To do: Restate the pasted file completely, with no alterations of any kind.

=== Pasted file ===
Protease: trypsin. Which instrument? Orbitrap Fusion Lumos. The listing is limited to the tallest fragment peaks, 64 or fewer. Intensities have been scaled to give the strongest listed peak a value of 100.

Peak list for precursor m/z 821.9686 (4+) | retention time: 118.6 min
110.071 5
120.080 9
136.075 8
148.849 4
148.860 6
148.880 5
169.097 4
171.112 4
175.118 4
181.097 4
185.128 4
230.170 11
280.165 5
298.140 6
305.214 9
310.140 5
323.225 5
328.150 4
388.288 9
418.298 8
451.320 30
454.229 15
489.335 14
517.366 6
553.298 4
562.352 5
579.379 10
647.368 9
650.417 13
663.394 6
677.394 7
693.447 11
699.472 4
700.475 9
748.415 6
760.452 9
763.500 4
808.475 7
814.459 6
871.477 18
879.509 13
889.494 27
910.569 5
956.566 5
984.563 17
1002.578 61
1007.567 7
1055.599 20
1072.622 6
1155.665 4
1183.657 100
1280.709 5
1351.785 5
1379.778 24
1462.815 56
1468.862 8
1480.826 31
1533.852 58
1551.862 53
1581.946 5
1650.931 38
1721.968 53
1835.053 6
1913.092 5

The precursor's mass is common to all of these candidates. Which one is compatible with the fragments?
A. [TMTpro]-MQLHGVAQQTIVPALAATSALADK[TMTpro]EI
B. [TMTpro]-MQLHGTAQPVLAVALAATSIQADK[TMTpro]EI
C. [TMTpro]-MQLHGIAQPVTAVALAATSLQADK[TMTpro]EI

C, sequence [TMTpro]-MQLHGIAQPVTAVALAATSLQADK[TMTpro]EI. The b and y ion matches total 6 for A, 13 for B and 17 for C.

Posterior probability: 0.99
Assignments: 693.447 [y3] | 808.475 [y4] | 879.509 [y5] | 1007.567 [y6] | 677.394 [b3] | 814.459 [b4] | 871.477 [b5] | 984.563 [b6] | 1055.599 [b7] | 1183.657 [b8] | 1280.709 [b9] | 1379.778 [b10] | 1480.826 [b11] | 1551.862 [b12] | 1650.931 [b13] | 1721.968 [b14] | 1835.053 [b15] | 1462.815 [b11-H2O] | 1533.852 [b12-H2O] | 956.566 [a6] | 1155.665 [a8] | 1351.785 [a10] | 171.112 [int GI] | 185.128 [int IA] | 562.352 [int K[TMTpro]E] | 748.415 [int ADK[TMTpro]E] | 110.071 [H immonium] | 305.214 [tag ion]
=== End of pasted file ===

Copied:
Protease: trypsin. Which instrument? Orbitrap Fusion Lumos. The listing is limited to the tallest fragment peaks, 64 or fewer. Intensities have been scaled to give the strongest listed peak a value of 100.

Peak list for precursor m/z 821.9686 (4+) | retention time: 118.6 min
110.071 5
120.080 9
136.075 8
148.849 4
148.860 6
148.880 5
169.097 4
171.112 4
175.118 4
181.097 4
185.128 4
230.170 11
280.165 5
298.140 6
305.214 9
310.140 5
323.225 5
328.150 4
388.288 9
418.298 8
451.320 30
454.229 15
489.335 14
517.366 6
553.298 4
562.352 5
579.379 10
647.368 9
650.417 13
663.394 6
677.394 7
693.447 11
699.472 4
700.475 9
748.415 6
760.452 9
763.500 4
808.475 7
814.459 6
871.477 18
879.509 13
889.494 27
910.569 5
956.566 5
984.563 17
1002.578 61
1007.567 7
1055.599 20
1072.622 6
1155.665 4
1183.657 100
1280.709 5
1351.785 5
1379.778 24
1462.815 56
1468.862 8
1480.826 31
1533.852 58
1551.862 53
1581.946 5
1650.931 38
1721.968 53
1835.053 6
1913.092 5

The precursor's mass is common to all of these candidates. Which one is compatible with the fragments?
A. [TMTpro]-MQLHGVAQQTIVPALAATSALADK[TMTpro]EI
B. [TMTpro]-MQLHGTAQPVLAVALAATSIQADK[TMTpro]EI
C. [TMTpro]-MQLHGIAQPVTAVALAATSLQADK[TMTpro]EI

C, sequence [TMTpro]-MQLHGIAQPVTAVALAATSLQADK[TMTpro]EI. The b and y ion matches total 6 for A, 13 for B and 17 for C.

Posterior probability: 0.99
Assignments: 693.447 [y3] | 808.475 [y4] | 879.509 [y5] | 1007.567 [y6] | 677.394 [b3] | 814.459 [b4] | 871.477 [b5] | 984.563 [b6] | 1055.599 [b7] | 1183.657 [b8] | 1280.709 [b9] | 1379.778 [b10] | 1480.826 [b11] | 1551.862 [b12] | 1650.931 [b13] | 1721.968 [b14] | 1835.053 [b15] | 1462.815 [b11-H2O] | 1533.852 [b12-H2O] | 956.566 [a6] | 1155.665 [a8] | 1351.785 [a10] | 171.112 [int GI] | 185.128 [int IA] | 562.352 [int K[TMTpro]E] | 748.415 [int ADK[TMTpro]E] | 110.071 [H immonium] | 305.214 [tag ion]